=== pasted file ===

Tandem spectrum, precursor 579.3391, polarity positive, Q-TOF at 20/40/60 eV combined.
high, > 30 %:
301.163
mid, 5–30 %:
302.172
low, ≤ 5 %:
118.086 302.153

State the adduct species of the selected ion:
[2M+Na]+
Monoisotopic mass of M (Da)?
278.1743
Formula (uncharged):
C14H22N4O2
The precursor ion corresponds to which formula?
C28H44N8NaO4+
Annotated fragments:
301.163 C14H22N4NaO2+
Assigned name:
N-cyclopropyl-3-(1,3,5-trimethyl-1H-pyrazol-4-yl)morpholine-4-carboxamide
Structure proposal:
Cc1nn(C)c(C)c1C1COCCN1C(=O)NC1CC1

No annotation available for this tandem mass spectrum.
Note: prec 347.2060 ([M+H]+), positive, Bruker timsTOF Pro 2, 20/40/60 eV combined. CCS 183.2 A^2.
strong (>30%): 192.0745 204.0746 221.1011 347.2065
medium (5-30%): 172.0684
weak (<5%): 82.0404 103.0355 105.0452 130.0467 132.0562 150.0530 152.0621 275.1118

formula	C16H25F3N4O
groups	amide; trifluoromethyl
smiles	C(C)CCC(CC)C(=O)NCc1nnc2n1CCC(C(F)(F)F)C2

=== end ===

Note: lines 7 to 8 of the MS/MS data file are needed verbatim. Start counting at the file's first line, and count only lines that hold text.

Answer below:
118.086 302.153

State the adduct species of the selected ion: